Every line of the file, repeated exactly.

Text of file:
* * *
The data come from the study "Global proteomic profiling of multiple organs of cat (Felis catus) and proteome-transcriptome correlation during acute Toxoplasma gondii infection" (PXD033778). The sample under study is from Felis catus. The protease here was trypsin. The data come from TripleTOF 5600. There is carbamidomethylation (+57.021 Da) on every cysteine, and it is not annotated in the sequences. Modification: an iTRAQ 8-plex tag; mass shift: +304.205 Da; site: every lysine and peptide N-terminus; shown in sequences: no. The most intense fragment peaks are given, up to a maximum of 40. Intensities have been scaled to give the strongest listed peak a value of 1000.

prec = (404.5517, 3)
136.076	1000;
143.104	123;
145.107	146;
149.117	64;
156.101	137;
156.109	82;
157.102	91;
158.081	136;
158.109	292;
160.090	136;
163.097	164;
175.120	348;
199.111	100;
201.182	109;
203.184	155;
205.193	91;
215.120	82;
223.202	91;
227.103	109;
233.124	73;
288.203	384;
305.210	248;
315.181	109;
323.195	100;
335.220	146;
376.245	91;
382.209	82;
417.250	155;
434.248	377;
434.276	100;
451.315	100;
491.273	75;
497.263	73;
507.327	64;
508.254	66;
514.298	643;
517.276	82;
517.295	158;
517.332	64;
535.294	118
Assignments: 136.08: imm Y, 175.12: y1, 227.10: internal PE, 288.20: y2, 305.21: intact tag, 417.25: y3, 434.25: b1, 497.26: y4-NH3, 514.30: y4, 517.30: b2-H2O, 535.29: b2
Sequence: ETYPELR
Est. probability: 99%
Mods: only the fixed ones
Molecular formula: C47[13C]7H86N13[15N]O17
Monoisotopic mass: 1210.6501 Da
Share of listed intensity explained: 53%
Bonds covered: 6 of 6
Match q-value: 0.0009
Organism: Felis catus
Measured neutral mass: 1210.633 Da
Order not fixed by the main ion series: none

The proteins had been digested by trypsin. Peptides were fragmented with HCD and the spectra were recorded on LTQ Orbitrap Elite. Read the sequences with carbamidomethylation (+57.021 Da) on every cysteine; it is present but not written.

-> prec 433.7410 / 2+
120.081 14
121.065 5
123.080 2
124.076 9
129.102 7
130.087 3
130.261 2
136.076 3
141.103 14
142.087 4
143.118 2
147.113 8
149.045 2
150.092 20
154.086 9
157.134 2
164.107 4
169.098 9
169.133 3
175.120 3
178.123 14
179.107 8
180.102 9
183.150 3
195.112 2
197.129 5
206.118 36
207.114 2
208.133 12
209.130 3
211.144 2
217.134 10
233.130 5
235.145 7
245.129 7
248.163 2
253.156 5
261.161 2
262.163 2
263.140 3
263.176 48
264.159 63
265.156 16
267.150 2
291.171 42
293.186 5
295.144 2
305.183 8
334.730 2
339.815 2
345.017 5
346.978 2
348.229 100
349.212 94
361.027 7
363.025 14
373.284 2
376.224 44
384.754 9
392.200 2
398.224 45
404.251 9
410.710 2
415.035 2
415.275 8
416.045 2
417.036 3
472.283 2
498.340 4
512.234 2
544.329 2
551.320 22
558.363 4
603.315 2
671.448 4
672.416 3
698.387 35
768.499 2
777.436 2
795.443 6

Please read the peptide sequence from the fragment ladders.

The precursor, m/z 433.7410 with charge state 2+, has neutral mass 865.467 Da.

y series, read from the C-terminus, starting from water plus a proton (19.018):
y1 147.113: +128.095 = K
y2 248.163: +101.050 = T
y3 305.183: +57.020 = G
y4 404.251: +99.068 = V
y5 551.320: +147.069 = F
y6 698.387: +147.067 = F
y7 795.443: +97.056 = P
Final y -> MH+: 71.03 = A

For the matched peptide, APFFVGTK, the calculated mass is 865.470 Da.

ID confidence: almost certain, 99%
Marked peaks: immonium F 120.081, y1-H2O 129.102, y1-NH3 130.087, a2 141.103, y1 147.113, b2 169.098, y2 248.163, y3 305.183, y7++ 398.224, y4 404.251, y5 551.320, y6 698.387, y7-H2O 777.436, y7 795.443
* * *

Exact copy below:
The data come from the study "Global proteomic profiling of multiple organs of cat (Felis catus) and proteome-transcriptome correlation during acute Toxoplasma gondii infection" (PXD033778). The sample under study is from Felis catus. The protease here was trypsin. The data come from TripleTOF 5600. There is carbamidomethylation (+57.021 Da) on every cysteine, and it is not annotated in the sequences. Modification: an iTRAQ 8-plex tag; mass shift: +304.205 Da; site: every lysine and peptide N-terminus; shown in sequences: no. The most intense fragment peaks are given, up to a maximum of 40. Intensities have been scaled to give the strongest listed peak a value of 1000.

prec = (404.5517, 3)
136.076	1000;
143.104	123;
145.107	146;
149.117	64;
156.101	137;
156.109	82;
157.102	91;
158.081	136;
158.109	292;
160.090	136;
163.097	164;
175.120	348;
199.111	100;
201.182	109;
203.184	155;
205.193	91;
215.120	82;
223.202	91;
227.103	109;
233.124	73;
288.203	384;
305.210	248;
315.181	109;
323.195	100;
335.220	146;
376.245	91;
382.209	82;
417.250	155;
434.248	377;
434.276	100;
451.315	100;
491.273	75;
497.263	73;
507.327	64;
508.254	66;
514.298	643;
517.276	82;
517.295	158;
517.332	64;
535.294	118
Assignments: 136.08: imm Y, 175.12: y1, 227.10: internal PE, 288.20: y2, 305.21: intact tag, 417.25: y3, 434.25: b1, 497.26: y4-NH3, 514.30: y4, 517.30: b2-H2O, 535.29: b2
Sequence: ETYPELR
Est. probability: 99%
Mods: only the fixed ones
Molecular formula: C47[13C]7H86N13[15N]O17
Monoisotopic mass: 1210.6501 Da
Share of listed intensity explained: 53%
Bonds covered: 6 of 6
Match q-value: 0.0009
Organism: Felis catus
Measured neutral mass: 1210.633 Da
Order not fixed by the main ion series: none

The proteins had been digested by trypsin. Peptides were fragmented with HCD and the spectra were recorded on LTQ Orbitrap Elite. Read the sequences with carbamidomethylation (+57.021 Da) on every cysteine; it is present but not written.

-> prec 433.7410 / 2+
120.081 14
121.065 5
123.080 2
124.076 9
129.102 7
130.087 3
130.261 2
136.076 3
141.103 14
142.087 4
143.118 2
147.113 8
149.045 2
150.092 20
154.086 9
157.134 2
164.107 4
169.098 9
169.133 3
175.120 3
178.123 14
179.107 8
180.102 9
183.150 3
195.112 2
197.129 5
206.118 36
207.114 2
208.133 12
209.130 3
211.144 2
217.134 10
233.130 5
235.145 7
245.129 7
248.163 2
253.156 5
261.161 2
262.163 2
263.140 3
263.176 48
264.159 63
265.156 16
267.150 2
291.171 42
293.186 5
295.144 2
305.183 8
334.730 2
339.815 2
345.017 5
346.978 2
348.229 100
349.212 94
361.027 7
363.025 14
373.284 2
376.224 44
384.754 9
392.200 2
398.224 45
404.251 9
410.710 2
415.035 2
415.275 8
416.045 2
417.036 3
472.283 2
498.340 4
512.234 2
544.329 2
551.320 22
558.363 4
603.315 2
671.448 4
672.416 3
698.387 35
768.499 2
777.436 2
795.443 6

Please read the peptide sequence from the fragment ladders.

The precursor, m/z 433.7410 with charge state 2+, has neutral mass 865.467 Da.

y series, read from the C-terminus, starting from water plus a proton (19.018):
y1 147.113: +128.095 = K
y2 248.163: +101.050 = T
y3 305.183: +57.020 = G
y4 404.251: +99.068 = V
y5 551.320: +147.069 = F
y6 698.387: +147.067 = F
y7 795.443: +97.056 = P
Final y -> MH+: 71.03 = A

For the matched peptide, APFFVGTK, the calculated mass is 865.470 Da.

ID confidence: almost certain, 99%
Marked peaks: immonium F 120.081, y1-H2O 129.102, y1-NH3 130.087, a2 141.103, y1 147.113, b2 169.098, y2 248.163, y3 305.183, y7++ 398.224, y4 404.251, y5 551.320, y6 698.387, y7-H2O 777.436, y7 795.443